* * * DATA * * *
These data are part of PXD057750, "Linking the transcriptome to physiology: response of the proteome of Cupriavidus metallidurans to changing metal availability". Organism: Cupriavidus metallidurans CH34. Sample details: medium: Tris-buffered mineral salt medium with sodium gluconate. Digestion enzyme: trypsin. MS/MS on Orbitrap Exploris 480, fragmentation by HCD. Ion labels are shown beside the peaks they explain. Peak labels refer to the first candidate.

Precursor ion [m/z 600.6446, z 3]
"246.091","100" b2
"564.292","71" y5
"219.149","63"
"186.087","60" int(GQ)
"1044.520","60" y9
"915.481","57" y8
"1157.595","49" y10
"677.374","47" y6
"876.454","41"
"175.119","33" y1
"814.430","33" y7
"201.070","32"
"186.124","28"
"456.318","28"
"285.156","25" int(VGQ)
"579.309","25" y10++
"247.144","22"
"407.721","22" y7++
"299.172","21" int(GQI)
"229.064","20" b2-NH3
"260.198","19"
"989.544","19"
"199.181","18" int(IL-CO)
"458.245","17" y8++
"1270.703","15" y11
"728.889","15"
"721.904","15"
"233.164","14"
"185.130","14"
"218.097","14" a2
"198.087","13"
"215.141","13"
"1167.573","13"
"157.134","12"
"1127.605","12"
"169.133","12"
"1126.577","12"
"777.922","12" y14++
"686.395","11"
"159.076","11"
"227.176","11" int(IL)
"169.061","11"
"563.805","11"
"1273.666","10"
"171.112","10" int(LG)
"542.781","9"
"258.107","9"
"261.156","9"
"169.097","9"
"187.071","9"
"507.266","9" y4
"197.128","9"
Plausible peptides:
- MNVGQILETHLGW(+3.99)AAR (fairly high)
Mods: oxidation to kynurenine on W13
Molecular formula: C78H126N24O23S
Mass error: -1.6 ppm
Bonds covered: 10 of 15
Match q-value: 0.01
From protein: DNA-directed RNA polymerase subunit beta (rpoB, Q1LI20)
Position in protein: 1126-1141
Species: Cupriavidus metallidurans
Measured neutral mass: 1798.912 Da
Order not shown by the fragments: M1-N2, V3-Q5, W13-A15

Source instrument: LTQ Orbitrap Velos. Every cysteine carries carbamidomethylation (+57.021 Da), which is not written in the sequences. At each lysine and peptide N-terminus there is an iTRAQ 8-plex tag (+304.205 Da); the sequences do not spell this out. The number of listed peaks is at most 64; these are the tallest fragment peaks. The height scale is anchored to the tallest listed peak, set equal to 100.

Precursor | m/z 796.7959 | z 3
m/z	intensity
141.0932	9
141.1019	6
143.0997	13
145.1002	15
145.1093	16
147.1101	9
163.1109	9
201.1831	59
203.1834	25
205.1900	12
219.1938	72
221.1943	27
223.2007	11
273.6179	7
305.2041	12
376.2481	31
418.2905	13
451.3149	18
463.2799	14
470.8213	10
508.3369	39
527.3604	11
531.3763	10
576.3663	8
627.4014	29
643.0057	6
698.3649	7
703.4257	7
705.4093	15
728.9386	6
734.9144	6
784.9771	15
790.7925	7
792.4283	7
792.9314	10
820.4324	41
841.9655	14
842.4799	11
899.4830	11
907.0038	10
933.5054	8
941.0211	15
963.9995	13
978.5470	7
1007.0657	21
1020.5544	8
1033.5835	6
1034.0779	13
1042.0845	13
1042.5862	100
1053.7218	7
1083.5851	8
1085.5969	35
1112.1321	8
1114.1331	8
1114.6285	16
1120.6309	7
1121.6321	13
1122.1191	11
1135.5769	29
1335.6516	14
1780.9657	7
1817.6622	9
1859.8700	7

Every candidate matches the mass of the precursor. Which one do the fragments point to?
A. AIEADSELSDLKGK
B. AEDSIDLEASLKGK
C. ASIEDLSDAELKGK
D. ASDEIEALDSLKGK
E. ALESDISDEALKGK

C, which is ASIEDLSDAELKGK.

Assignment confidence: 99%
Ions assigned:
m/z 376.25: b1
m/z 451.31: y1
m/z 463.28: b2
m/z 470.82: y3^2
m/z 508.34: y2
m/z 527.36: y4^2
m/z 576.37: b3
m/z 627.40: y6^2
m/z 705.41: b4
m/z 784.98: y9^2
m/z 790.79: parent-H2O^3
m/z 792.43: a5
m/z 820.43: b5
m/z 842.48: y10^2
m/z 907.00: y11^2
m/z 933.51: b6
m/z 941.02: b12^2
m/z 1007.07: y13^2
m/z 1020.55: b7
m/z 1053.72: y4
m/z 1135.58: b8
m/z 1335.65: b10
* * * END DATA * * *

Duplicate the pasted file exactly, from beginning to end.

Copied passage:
These data are part of PXD057750, "Linking the transcriptome to physiology: response of the proteome of Cupriavidus metallidurans to changing metal availability". Organism: Cupriavidus metallidurans CH34. Sample details: medium: Tris-buffered mineral salt medium with sodium gluconate. Digestion enzyme: trypsin. MS/MS on Orbitrap Exploris 480, fragmentation by HCD. Ion labels are shown beside the peaks they explain. Peak labels refer to the first candidate.

Precursor ion [m/z 600.6446, z 3]
"246.091","100" b2
"564.292","71" y5
"219.149","63"
"186.087","60" int(GQ)
"1044.520","60" y9
"915.481","57" y8
"1157.595","49" y10
"677.374","47" y6
"876.454","41"
"175.119","33" y1
"814.430","33" y7
"201.070","32"
"186.124","28"
"456.318","28"
"285.156","25" int(VGQ)
"579.309","25" y10++
"247.144","22"
"407.721","22" y7++
"299.172","21" int(GQI)
"229.064","20" b2-NH3
"260.198","19"
"989.544","19"
"199.181","18" int(IL-CO)
"458.245","17" y8++
"1270.703","15" y11
"728.889","15"
"721.904","15"
"233.164","14"
"185.130","14"
"218.097","14" a2
"198.087","13"
"215.141","13"
"1167.573","13"
"157.134","12"
"1127.605","12"
"169.133","12"
"1126.577","12"
"777.922","12" y14++
"686.395","11"
"159.076","11"
"227.176","11" int(IL)
"169.061","11"
"563.805","11"
"1273.666","10"
"171.112","10" int(LG)
"542.781","9"
"258.107","9"
"261.156","9"
"169.097","9"
"187.071","9"
"507.266","9" y4
"197.128","9"
Plausible peptides:
- MNVGQILETHLGW(+3.99)AAR (fairly high)
Mods: oxidation to kynurenine on W13
Molecular formula: C78H126N24O23S
Mass error: -1.6 ppm
Bonds covered: 10 of 15
Match q-value: 0.01
From protein: DNA-directed RNA polymerase subunit beta (rpoB, Q1LI20)
Position in protein: 1126-1141
Species: Cupriavidus metallidurans
Measured neutral mass: 1798.912 Da
Order not shown by the fragments: M1-N2, V3-Q5, W13-A15

Source instrument: LTQ Orbitrap Velos. Every cysteine carries carbamidomethylation (+57.021 Da), which is not written in the sequences. At each lysine and peptide N-terminus there is an iTRAQ 8-plex tag (+304.205 Da); the sequences do not spell this out. The number of listed peaks is at most 64; these are the tallest fragment peaks. The height scale is anchored to the tallest listed peak, set equal to 100.

Precursor | m/z 796.7959 | z 3
m/z	intensity
141.0932	9
141.1019	6
143.0997	13
145.1002	15
145.1093	16
147.1101	9
163.1109	9
201.1831	59
203.1834	25
205.1900	12
219.1938	72
221.1943	27
223.2007	11
273.6179	7
305.2041	12
376.2481	31
418.2905	13
451.3149	18
463.2799	14
470.8213	10
508.3369	39
527.3604	11
531.3763	10
576.3663	8
627.4014	29
643.0057	6
698.3649	7
703.4257	7
705.4093	15
728.9386	6
734.9144	6
784.9771	15
790.7925	7
792.4283	7
792.9314	10
820.4324	41
841.9655	14
842.4799	11
899.4830	11
907.0038	10
933.5054	8
941.0211	15
963.9995	13
978.5470	7
1007.0657	21
1020.5544	8
1033.5835	6
1034.0779	13
1042.0845	13
1042.5862	100
1053.7218	7
1083.5851	8
1085.5969	35
1112.1321	8
1114.1331	8
1114.6285	16
1120.6309	7
1121.6321	13
1122.1191	11
1135.5769	29
1335.6516	14
1780.9657	7
1817.6622	9
1859.8700	7

Every candidate matches the mass of the precursor. Which one do the fragments point to?
A. AIEADSELSDLKGK
B. AEDSIDLEASLKGK
C. ASIEDLSDAELKGK
D. ASDEIEALDSLKGK
E. ALESDISDEALKGK

C, which is ASIEDLSDAELKGK.

Assignment confidence: 99%
Ions assigned:
m/z 376.25: b1
m/z 451.31: y1
m/z 463.28: b2
m/z 470.82: y3^2
m/z 508.34: y2
m/z 527.36: y4^2
m/z 576.37: b3
m/z 627.40: y6^2
m/z 705.41: b4
m/z 784.98: y9^2
m/z 790.79: parent-H2O^3
m/z 792.43: a5
m/z 820.43: b5
m/z 842.48: y10^2
m/z 907.00: y11^2
m/z 933.51: b6
m/z 941.02: b12^2
m/z 1007.07: y13^2
m/z 1020.55: b7
m/z 1053.72: y4
m/z 1135.58: b8
m/z 1335.65: b10